Taking a strong stance for “education and public schools” was far and away the message that most survey responders found “very convincing.” Continue reading

Lone Socialist Senator in the U.S. Ponders 2016 Presidential Run

by Steve Early

sanders_podium.jpg_1718483346 In U.S. Democratic Party circles, it’s a widespread assumption that ex-Secretary of State Hillary Clinton will be the Democrats’ leading contender for the presidential nomination in 2016.

While the former “First Lady” remains an unannounced candidate to succeed Barack Obama, she’s been hearing footsteps from a one-time Senatorial colleague who is threatening to run to the left of her. Clinton’s potential challenger is Bernie Sanders, who has, for nearly 25 years, represented Vermont in Congress, first as a member of the House of Representatives and, since 2006, the Senate. Vermont is a small, rural northeastern state with a largely white population of just 640,000.

In ten straight federal races, the 73-year old Sanders has campaigned as an anti-corporate independent, defeating both conservative Republicans and Clinton-like centrist Democrats. Sanders also has the distinction of being the only socialist on Capitol Hill and one of its most ardent supporters of collective bargaining, Social Security, and tax-financed health insurance for all Americans.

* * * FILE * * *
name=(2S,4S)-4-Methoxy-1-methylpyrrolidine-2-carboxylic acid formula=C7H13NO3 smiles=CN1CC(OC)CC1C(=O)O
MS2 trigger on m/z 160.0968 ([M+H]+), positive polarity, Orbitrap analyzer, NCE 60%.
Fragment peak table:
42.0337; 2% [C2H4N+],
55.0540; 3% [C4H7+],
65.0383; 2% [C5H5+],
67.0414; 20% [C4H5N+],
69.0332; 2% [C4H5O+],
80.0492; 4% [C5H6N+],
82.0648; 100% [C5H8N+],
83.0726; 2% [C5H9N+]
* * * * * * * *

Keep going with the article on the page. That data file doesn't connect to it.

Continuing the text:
As chairman of the Senate Veterans’ Affairs Committee, Sanders just helped win $15 billion in much-needed new funding for publicly-funded hospitals serving veterans of past U.S. wars, several of which—the disastrous interventions in Vietnam and Iraq–he strongly opposed. In 2007, his office helped facilitate the delivery of discounted home heating oil to hundreds of low-income families and (free of charge) to homeless shelters in Vermont, a humanitarian gesture made possible by Venezuelan-owned CITGO Petroleum.